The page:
Here is a link to the event. I am excited to attend.
Bay Area media recommendation of the week
NIMBYism is an even more powerful force in the Bay Area than you might realize. In a recent story for Curbed, Sasha Perigo explores the rise of Livable California, an organization which fights against all kinds of new housing in the Bay Area. Livable California and their allies prefer the term “anti-density” to NIMBY (not in my backyard). They have successfully fought bills that would have required places like Marin County and Cupertino to build more housing units.
Perigo points out that the development plan for Marin takes a page from racist housing policies of the 20th century:
“The final map of priority development areas looked remarkably similar to the redlining maps that restricted where people of color could buy homes in the mid-20th century. Development was only planned in formerly redlined communities, not in the suburbs where anti-density advocates were the most active.”
h/t to the great Tim Fernholz for sending this article along.
(If you read or listened to something great about the Bay Area this week, please send it to me!)
Dan’s favorite things
In cities across the globe, the group CreativeMornings puts on morning lectures once a month. It’s free, it’s fun, and it’s opportunity to learn more about your community. My friend and Quartz colleague Daniel Wolfe is the host of the Oakland chapter of CreativeMornings, and the reason I’ve become an attendee. I asked him to tell me why he it’s one of his favorite things:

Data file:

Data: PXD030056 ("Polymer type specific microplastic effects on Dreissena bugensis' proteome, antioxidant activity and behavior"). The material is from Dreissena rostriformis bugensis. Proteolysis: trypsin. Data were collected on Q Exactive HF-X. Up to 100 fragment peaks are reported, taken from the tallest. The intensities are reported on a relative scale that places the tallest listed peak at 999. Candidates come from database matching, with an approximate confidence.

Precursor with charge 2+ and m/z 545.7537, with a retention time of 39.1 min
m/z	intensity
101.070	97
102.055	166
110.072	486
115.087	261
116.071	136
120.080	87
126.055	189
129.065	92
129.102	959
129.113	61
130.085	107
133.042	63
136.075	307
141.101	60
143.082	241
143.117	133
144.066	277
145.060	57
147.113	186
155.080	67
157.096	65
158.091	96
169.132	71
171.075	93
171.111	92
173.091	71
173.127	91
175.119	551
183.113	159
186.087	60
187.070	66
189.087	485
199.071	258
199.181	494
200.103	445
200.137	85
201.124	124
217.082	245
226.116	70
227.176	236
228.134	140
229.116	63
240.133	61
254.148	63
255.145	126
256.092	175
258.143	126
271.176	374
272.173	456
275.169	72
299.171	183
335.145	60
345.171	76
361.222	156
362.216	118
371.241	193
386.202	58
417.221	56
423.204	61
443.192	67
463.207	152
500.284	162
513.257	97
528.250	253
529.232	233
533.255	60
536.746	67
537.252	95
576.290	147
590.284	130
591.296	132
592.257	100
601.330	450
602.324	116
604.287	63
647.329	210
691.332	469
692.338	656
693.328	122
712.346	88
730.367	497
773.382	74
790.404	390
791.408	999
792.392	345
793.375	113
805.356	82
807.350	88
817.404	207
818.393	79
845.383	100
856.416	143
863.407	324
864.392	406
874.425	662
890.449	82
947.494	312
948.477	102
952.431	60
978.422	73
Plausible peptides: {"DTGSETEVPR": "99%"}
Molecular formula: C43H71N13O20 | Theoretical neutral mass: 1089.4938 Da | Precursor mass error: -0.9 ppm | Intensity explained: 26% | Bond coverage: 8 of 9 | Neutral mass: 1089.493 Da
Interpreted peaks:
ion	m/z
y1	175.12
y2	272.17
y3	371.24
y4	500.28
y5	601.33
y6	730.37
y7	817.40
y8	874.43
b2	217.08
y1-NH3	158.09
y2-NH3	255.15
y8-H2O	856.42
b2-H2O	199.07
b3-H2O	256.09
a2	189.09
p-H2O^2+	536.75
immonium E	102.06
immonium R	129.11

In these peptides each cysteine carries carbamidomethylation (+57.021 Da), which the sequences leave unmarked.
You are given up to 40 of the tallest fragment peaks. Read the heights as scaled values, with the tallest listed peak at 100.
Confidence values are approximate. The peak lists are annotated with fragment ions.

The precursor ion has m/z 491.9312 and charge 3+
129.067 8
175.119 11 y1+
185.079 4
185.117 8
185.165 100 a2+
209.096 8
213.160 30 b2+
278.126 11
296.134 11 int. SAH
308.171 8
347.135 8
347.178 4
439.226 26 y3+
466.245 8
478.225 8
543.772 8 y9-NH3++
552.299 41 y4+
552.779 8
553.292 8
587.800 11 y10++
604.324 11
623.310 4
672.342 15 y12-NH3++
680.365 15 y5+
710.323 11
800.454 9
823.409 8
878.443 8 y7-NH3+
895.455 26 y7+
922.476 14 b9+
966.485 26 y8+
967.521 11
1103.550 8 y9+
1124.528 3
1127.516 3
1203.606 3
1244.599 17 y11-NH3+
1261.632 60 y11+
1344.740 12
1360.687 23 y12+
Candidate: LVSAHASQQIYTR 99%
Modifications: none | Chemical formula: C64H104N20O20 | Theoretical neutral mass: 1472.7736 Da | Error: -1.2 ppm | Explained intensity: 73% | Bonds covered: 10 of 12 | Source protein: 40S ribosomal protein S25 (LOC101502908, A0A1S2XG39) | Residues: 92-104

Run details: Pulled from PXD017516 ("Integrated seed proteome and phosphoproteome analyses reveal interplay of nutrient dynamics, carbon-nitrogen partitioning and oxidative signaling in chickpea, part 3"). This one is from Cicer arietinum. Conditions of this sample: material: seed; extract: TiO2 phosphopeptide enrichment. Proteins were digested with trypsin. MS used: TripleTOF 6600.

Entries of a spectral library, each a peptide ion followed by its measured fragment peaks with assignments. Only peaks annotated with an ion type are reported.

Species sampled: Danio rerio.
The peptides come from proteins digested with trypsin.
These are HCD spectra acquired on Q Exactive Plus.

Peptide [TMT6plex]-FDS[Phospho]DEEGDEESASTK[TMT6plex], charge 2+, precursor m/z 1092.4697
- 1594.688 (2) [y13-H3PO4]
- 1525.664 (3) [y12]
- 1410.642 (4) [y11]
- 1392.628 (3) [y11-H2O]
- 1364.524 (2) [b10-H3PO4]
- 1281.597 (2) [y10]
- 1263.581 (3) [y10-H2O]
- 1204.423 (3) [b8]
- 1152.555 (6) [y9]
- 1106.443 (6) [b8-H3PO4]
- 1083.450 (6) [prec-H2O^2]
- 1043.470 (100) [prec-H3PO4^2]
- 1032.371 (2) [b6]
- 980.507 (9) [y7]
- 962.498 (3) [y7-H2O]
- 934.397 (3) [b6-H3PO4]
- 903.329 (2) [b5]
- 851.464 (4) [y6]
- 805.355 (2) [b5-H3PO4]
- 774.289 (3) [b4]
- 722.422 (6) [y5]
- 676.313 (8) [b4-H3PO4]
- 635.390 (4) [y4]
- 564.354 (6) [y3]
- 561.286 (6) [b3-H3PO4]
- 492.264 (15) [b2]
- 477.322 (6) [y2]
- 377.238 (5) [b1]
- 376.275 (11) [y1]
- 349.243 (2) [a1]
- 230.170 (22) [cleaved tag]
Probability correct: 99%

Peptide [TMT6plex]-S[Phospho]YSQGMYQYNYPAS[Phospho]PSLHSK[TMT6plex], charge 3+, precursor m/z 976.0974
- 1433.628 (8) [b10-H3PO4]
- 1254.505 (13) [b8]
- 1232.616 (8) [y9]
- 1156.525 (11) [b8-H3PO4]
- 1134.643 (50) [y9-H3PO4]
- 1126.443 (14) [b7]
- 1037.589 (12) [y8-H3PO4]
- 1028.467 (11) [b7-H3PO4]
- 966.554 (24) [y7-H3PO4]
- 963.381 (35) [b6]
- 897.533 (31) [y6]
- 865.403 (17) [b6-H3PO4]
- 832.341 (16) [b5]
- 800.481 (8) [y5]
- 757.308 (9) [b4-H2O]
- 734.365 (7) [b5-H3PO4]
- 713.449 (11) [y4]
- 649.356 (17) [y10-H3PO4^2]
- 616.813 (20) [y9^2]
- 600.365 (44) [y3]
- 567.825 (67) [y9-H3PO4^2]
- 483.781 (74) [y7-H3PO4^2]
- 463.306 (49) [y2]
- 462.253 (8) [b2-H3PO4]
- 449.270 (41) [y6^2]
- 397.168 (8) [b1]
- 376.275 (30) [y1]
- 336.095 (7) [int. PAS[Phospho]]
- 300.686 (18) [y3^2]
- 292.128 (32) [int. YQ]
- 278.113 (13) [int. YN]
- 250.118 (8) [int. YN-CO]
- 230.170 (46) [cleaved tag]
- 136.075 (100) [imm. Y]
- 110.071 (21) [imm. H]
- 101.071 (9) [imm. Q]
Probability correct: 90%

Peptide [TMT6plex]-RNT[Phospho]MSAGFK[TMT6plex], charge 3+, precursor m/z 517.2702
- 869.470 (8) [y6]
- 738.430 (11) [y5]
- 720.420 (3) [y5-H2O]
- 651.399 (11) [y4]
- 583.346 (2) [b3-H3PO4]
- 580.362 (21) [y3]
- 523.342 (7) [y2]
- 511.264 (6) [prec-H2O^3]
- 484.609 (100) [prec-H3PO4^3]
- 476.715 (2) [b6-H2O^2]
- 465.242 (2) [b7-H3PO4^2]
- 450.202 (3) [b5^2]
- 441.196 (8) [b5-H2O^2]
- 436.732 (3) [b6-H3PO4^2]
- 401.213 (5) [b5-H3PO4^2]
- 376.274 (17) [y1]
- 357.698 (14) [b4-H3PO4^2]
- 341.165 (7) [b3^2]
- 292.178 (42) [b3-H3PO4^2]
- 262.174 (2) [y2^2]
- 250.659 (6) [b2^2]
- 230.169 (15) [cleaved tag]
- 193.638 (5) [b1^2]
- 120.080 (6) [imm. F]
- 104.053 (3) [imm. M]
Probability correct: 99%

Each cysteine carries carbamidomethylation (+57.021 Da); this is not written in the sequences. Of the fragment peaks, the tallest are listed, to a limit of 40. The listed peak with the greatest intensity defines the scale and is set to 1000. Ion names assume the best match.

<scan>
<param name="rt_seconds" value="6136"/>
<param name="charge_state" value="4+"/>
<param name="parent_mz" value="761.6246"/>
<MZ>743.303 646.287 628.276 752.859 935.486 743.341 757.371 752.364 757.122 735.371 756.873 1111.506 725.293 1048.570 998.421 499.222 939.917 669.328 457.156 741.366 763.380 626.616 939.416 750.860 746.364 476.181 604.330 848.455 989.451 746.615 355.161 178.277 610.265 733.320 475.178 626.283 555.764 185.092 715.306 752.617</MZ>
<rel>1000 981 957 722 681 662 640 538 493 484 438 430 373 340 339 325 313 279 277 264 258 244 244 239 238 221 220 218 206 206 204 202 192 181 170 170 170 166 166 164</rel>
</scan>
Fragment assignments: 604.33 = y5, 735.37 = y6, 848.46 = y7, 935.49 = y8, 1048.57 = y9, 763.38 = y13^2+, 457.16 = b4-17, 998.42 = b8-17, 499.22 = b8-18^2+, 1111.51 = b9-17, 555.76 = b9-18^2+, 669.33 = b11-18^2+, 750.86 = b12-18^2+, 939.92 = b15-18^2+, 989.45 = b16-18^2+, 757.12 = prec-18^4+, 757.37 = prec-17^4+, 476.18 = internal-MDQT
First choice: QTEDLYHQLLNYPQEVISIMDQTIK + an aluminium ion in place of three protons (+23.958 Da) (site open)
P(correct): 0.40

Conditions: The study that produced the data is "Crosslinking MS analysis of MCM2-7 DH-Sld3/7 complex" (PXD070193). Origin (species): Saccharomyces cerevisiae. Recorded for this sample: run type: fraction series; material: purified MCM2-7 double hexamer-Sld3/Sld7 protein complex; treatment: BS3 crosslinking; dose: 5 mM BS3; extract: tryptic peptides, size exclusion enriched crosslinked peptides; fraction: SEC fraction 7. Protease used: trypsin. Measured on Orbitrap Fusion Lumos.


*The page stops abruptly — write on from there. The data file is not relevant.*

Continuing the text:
The first time going to CreativeMornings felt like introducing yourself to something you had not known you were missing. I was working out of my first “Designer” job and was surprised that I still didn’t feel quite at home in my career and my identity. More than six years ago, sitting by strangers, enjoying free—and good—coffee and breakfast, hearing from peers in all sorts of ages, backgrounds and careers felt like it was giving me direction without pointing a singular way. Nowadays, it’s a real privilege to create and offer that space to my neighbors in true community building: producing a stage and audience for folks to share their struggles, dreams, and achievements.
On February 28th, the entrepreneur and artist Ari Takata-Vasquez is the speaker. Register here.
Thanks for your time, and see you in a couple weeks.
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The Golden Stats Warrior logo was made by the great Jared Joiner, the best friend a nervous newsletter writer could have. Follow him @jnjoiner. Also, thanks to my favorite neighbor, the brilliant Natalie Nava, for copyediting this week.